Sunday, November 5th, 2006 - What a Glorious Day!
The weather was nice, a little chilly however the warmth from the people congregating this day superceded any notions of the chill.
A community came together this day - a day veterans would be honouored as a Canadian Veterans' Memorial was unveiled at Waterloo Veteran's Green Park.
fly-pasts from historical military warplanes.
Veterans braved the cold, saluting as we passed.
Four Harvard planes dating back to the Second World War soared over University Avenue as the procession made its way to Veterans' Green.
"People should always remember that countries achieve their highest when they remember those who sacrificed their lives for peace," said George Sim, a chaplain who had served in Europe during World War II.
Cpl. Ryan Pagnacco of Waterloo, who was wounded in Afghanistan in a friendly-fire incident, took part yesterday in the ceremonies at Veterans' Green in Waterloo. It was an emotional day, a tear seen trickling down his cheek as he piped the Last Post Lament preceeding the moment of silence.
"Thank you Piper. What an honour, to hear you, see you and speak with you. I have conveyed your message to my son."
An eloquent speaker, Renee Murray-White, whose son James White is serving in Afghanistan, told the crowd it was her son's 20th birthday that day. She thanked the veterans for their service and said they are beams from the past that shine on the future. "You defined a nation and guaranteed our freedom," she said.
Mr. Mac Voisin, Honourary Chairman of the Canadian Veterans Memorial spoke to the crowd.
Many guests included His Honour James K. Bartleman-Lt. Governor of Ontario, Kathryn Shawcross-Damman, MP Andrew Telegdi, Region of Waterloo Chair Ken Seiling, Mayor Herb Epp, Dr. Gary Steinhoff, Veteran Mr. Leighton Steinhoff, Artist TimothyP. Schmalz and Honourary Chairman Mac Voisin.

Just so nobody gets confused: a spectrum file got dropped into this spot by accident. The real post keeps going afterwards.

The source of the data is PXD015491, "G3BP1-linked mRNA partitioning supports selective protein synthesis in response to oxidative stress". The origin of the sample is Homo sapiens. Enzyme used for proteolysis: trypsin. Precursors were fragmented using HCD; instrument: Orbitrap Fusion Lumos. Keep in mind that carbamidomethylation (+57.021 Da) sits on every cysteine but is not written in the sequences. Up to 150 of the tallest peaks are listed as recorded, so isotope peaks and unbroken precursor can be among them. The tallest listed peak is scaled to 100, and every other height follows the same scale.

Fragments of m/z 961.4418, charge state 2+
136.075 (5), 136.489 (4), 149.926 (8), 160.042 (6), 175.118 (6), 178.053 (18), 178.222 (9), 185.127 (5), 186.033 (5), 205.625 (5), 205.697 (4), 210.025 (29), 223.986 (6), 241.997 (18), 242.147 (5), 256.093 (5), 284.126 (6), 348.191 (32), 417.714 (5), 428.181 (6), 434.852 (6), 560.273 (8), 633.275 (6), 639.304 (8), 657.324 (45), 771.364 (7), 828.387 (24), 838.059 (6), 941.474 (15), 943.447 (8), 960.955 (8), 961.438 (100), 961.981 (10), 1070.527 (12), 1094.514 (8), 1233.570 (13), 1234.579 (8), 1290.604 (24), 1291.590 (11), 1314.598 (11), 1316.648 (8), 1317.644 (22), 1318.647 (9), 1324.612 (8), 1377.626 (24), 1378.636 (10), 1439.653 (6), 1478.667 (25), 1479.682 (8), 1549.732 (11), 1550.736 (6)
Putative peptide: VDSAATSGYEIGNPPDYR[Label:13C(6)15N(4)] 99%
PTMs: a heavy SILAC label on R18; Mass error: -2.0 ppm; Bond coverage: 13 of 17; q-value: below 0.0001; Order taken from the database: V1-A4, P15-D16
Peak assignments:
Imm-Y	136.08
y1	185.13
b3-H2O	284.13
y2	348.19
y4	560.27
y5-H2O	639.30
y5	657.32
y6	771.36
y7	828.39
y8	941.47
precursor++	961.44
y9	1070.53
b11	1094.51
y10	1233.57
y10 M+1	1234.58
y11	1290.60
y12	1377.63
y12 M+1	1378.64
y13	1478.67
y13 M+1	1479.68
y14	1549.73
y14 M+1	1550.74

Here a veteran is seen writing well wishes to the soldiers serving in Afghanistan - the soldiers, our future veterans. The 32 foot banner brought by Families of Canadian Soldiers in Afghanistan, provided many grateful veterans, reservists, cadets, veterans, delegates, parents and children a chance to convey their wishes our sons and daughters overseas.
Deemed as Canada's First Multi-Dimensional Tribute to Veterans, a breathtaking, first-of-its-kind memorial honouring Canadian veterans from every war in which Canada has fought, was unveiled. This spectacular work-of-art, named The Canadian Veterans' Memorial, is carved in a timeline formation. The sculpture is 15 feet high and 23 feet long and depicts the likeness of more than 200 men and women who served in battles, from the War of 1812 to the war in Afghanistan.
Timothy Schmalz, who created the three-tonne statue in Thailand over the past year, told the crowd he looked at hundreds of photos of soldiers during the process. "I saw fear, I saw absolute courage, I saw happiness and I saw pain. And I wanted to put that all in one sculpture," he said.
"By using hundreds of black and white photos of men and women that served in the wars, I created a collage of not only uniforms, but human emotion on this bronze statue," says Schmalz. "In the sculpture, more than two hundred figures descend from a heavenly perspective to present an aged veteran who, in turn, presents a poppy, the symbol of remembrance. In the statue, as in real life, the veteran acts as a link to our history."
Once again, I say "Thank you Timothy, for creating such a spectacular, eternal creation for all to memorialize our veterans. And yes as promised, I'll bring my son, to show him your work and reflect on our conversation... as soon as he's home."